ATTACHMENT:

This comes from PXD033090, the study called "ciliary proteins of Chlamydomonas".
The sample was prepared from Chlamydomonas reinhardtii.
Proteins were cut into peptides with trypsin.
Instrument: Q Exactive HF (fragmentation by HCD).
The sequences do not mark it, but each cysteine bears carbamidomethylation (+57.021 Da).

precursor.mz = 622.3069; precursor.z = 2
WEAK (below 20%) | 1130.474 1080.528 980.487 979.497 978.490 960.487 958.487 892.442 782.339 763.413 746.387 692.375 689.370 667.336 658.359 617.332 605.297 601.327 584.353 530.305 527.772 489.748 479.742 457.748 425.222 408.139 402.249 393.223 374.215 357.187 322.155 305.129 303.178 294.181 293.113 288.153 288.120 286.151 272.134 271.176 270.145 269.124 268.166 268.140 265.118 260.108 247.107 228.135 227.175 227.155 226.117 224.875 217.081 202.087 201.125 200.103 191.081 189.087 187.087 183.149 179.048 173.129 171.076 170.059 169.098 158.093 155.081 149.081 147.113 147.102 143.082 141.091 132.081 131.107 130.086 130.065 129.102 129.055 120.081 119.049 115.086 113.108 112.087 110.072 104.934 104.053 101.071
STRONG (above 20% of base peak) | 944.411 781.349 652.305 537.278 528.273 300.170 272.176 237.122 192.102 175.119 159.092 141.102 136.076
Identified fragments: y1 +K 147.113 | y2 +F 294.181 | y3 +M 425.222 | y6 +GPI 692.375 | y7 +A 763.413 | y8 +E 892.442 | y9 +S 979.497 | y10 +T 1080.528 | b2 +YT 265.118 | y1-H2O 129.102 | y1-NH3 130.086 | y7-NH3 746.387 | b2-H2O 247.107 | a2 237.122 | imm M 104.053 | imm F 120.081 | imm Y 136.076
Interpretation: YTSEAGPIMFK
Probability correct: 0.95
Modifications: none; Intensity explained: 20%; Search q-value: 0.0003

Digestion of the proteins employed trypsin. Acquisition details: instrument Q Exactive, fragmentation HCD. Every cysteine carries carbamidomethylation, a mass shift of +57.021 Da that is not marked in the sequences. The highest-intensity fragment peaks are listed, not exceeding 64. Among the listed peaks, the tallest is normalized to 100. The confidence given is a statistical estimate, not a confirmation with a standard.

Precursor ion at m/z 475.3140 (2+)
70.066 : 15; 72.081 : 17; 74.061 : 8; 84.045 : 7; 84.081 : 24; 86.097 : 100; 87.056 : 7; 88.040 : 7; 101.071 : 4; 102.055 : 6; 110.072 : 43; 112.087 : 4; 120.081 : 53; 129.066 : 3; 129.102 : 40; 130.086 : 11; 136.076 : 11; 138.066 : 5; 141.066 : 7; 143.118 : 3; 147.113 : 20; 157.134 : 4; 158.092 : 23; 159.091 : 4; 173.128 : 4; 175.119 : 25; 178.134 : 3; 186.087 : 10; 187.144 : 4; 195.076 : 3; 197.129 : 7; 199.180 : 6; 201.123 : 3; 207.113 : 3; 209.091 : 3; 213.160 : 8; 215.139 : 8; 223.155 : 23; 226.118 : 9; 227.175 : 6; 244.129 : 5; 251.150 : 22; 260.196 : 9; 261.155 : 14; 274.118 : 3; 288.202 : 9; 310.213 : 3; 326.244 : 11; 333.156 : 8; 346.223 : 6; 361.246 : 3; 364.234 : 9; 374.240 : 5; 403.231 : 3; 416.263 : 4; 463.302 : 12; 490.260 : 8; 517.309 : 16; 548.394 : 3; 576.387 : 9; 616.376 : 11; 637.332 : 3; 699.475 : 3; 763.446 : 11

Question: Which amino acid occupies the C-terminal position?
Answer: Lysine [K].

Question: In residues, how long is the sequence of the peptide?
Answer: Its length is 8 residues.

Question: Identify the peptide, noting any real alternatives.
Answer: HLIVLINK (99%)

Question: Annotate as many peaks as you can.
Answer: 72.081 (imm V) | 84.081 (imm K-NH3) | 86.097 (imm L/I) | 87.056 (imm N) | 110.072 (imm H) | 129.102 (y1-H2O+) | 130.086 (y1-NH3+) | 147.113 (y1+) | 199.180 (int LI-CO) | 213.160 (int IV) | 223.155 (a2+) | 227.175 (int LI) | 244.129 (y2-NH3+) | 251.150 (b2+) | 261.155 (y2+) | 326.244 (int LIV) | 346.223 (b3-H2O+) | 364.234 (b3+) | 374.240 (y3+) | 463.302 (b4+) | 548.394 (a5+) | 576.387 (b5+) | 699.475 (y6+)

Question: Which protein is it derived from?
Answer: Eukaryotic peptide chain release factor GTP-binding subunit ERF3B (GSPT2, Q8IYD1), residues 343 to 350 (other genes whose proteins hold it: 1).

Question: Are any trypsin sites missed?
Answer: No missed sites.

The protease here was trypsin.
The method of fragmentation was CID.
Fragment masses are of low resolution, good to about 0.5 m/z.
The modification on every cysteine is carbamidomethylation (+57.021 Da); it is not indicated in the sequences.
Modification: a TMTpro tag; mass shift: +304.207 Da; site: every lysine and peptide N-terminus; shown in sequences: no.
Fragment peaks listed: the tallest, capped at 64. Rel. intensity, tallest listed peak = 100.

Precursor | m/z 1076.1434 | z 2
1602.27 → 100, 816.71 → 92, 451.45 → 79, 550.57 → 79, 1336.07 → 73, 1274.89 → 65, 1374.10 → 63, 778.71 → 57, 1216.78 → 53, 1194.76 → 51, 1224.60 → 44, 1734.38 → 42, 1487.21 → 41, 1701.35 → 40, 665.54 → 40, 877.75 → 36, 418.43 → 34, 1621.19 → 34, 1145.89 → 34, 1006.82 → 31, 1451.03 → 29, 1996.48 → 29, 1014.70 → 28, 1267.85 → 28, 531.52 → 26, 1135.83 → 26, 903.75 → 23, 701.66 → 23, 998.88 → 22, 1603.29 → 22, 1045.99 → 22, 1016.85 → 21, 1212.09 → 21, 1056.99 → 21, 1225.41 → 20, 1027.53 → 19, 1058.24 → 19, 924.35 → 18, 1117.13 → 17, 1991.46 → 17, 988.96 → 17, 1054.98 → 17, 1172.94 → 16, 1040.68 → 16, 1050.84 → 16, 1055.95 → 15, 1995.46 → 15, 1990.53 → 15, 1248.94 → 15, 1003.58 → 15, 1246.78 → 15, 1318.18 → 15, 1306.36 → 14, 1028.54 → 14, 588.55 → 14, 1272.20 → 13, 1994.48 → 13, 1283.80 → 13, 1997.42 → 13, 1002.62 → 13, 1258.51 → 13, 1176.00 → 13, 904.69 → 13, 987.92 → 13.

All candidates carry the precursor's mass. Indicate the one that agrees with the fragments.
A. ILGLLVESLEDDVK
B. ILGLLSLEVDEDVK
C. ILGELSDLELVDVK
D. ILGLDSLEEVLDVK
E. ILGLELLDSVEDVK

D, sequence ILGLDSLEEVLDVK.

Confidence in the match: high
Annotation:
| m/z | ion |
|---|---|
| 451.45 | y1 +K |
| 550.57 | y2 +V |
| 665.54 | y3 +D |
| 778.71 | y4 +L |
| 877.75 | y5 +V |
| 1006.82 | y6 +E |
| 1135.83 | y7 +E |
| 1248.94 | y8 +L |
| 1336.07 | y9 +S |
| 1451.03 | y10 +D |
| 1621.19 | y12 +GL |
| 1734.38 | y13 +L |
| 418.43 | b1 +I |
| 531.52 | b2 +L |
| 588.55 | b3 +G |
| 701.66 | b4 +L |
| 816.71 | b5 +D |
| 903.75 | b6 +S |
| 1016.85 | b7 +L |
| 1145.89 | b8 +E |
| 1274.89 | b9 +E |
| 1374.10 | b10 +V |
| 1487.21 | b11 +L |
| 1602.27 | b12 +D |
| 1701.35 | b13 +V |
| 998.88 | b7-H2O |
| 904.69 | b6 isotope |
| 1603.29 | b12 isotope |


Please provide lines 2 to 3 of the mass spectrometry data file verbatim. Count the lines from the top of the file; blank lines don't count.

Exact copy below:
The sample was prepared from Chlamydomonas reinhardtii.
Proteins were cut into peptides with trypsin.